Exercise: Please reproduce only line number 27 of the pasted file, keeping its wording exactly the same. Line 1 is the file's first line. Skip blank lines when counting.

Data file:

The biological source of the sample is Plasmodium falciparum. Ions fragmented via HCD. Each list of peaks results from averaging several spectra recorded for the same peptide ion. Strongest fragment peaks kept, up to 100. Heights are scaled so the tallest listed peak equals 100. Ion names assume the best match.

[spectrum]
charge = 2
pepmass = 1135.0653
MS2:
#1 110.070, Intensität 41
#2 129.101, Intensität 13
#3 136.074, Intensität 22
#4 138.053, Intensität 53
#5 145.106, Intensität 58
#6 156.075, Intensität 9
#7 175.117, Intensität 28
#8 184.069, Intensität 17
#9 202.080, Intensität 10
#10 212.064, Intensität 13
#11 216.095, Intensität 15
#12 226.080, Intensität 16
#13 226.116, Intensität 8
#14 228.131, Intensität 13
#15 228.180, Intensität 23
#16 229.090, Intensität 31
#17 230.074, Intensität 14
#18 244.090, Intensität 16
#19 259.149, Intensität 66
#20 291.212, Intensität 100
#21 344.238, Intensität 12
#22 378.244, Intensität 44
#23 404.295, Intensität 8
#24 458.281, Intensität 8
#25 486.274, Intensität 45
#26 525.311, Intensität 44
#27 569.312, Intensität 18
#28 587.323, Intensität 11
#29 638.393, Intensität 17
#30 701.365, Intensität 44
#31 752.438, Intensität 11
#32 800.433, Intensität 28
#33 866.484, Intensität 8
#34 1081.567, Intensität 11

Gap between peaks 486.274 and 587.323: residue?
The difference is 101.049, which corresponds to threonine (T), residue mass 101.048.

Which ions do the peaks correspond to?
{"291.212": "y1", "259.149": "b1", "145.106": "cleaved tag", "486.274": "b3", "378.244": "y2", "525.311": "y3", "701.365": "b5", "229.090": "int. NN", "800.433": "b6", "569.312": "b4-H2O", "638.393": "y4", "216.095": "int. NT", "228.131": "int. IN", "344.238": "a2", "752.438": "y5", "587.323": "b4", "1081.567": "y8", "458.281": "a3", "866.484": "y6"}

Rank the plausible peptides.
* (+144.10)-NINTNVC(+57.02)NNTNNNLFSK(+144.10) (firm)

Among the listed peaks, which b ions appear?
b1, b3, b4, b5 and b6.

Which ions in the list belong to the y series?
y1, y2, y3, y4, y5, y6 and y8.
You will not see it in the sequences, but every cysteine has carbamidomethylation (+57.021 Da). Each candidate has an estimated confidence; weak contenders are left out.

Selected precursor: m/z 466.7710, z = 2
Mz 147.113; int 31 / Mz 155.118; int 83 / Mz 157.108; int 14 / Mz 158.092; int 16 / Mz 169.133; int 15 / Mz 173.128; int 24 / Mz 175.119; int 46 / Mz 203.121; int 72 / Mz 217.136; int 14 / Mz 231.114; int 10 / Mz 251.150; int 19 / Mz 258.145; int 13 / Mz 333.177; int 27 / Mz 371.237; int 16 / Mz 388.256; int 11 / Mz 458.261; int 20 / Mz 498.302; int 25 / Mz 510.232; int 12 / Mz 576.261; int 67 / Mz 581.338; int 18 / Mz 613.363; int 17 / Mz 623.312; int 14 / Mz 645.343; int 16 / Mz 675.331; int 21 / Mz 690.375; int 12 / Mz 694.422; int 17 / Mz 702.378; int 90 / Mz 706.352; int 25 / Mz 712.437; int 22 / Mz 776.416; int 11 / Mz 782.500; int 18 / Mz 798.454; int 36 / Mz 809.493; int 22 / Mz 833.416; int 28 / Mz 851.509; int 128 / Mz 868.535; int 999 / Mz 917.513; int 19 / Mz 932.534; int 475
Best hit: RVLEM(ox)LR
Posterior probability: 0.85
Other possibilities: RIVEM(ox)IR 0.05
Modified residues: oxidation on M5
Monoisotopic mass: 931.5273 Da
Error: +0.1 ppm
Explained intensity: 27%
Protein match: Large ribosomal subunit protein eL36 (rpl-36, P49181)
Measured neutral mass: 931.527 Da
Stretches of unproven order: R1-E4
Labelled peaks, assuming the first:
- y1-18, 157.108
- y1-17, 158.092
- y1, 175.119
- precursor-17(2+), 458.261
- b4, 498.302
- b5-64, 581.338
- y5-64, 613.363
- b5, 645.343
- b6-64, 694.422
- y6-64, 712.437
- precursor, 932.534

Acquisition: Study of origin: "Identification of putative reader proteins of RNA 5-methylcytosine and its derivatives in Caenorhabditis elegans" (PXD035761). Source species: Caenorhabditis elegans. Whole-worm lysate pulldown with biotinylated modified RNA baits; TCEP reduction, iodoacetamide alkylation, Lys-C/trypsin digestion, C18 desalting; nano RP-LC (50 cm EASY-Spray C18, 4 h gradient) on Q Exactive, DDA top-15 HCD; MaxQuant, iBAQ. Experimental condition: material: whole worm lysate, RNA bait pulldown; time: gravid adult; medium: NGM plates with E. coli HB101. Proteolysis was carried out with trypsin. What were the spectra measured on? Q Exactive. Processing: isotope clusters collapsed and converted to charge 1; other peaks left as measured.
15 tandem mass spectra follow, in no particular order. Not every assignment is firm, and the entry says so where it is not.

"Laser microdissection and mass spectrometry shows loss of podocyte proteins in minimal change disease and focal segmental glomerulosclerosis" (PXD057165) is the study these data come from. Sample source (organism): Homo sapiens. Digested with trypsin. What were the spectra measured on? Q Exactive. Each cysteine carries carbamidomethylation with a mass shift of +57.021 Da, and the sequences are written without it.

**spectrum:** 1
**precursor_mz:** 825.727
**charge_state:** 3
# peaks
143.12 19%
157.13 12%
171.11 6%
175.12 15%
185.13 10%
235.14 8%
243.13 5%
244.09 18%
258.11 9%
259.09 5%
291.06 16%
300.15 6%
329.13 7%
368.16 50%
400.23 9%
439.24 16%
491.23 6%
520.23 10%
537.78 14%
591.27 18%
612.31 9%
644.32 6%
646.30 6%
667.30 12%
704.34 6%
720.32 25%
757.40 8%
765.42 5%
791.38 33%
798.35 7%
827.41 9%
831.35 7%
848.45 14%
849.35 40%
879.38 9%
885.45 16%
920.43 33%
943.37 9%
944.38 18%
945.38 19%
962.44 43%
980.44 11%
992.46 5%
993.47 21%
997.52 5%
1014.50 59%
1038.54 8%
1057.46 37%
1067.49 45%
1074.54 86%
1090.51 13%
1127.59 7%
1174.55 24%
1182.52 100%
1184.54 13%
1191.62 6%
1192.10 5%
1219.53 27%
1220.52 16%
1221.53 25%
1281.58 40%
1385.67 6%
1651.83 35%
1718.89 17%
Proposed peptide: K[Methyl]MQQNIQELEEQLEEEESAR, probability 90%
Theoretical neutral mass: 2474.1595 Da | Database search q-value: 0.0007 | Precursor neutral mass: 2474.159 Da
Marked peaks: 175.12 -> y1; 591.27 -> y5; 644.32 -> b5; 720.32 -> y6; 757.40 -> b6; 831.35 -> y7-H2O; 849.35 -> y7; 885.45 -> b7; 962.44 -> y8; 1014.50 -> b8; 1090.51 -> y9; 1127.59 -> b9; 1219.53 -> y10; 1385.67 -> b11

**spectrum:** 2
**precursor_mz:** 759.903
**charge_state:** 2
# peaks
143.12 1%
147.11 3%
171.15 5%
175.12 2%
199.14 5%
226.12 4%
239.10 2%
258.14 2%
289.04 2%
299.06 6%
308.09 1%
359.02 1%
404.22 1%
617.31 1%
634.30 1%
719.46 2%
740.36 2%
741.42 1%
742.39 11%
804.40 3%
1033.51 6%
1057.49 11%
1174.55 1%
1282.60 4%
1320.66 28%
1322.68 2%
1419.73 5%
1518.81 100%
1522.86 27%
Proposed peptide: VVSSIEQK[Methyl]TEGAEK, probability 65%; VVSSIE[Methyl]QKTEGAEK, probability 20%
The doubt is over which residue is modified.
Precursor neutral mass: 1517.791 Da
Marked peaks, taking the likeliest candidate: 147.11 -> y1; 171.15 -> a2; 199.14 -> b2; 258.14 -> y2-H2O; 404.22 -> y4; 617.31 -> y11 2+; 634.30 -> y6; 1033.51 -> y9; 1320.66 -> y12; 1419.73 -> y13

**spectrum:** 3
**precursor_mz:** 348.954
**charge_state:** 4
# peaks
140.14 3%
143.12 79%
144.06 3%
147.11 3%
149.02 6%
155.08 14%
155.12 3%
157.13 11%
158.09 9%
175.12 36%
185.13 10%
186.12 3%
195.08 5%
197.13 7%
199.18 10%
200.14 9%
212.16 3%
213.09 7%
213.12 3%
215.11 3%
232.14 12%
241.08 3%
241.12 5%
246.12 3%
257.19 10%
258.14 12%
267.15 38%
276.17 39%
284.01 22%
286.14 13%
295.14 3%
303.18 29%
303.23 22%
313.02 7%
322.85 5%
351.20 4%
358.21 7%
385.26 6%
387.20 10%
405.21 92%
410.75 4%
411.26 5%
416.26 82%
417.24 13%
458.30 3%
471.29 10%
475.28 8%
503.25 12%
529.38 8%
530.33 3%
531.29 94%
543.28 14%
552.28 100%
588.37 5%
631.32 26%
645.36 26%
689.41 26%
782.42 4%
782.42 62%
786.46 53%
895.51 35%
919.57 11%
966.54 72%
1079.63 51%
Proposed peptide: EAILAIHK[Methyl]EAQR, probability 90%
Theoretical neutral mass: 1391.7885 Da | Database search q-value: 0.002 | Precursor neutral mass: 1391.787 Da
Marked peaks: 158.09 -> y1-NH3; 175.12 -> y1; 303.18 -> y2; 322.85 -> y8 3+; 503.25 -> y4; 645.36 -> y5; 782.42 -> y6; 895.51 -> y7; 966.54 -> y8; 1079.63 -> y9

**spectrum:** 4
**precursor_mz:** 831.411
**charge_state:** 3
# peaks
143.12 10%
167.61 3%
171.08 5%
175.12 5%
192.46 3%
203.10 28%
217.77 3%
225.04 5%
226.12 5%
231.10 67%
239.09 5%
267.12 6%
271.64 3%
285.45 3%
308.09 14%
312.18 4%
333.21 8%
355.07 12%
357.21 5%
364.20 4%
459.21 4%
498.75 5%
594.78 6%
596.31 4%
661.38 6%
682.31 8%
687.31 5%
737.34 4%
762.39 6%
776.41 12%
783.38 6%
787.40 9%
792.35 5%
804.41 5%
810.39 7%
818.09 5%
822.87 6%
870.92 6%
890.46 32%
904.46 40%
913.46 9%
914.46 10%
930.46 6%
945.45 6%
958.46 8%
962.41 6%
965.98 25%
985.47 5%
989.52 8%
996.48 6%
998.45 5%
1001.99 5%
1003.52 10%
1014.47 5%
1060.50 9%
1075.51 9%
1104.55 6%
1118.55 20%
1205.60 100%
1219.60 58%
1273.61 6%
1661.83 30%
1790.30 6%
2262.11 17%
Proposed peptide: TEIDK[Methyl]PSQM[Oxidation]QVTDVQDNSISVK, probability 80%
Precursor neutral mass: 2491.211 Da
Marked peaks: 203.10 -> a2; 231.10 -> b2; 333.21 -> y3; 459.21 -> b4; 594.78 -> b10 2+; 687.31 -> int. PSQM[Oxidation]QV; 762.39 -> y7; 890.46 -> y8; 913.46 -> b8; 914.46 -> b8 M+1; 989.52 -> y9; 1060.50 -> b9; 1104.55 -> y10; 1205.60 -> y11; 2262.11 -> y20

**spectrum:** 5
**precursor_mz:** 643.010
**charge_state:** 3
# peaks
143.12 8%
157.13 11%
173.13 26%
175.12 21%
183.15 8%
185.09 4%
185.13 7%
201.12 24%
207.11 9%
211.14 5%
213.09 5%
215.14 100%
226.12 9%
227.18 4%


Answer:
#22 378.244, Intensität 44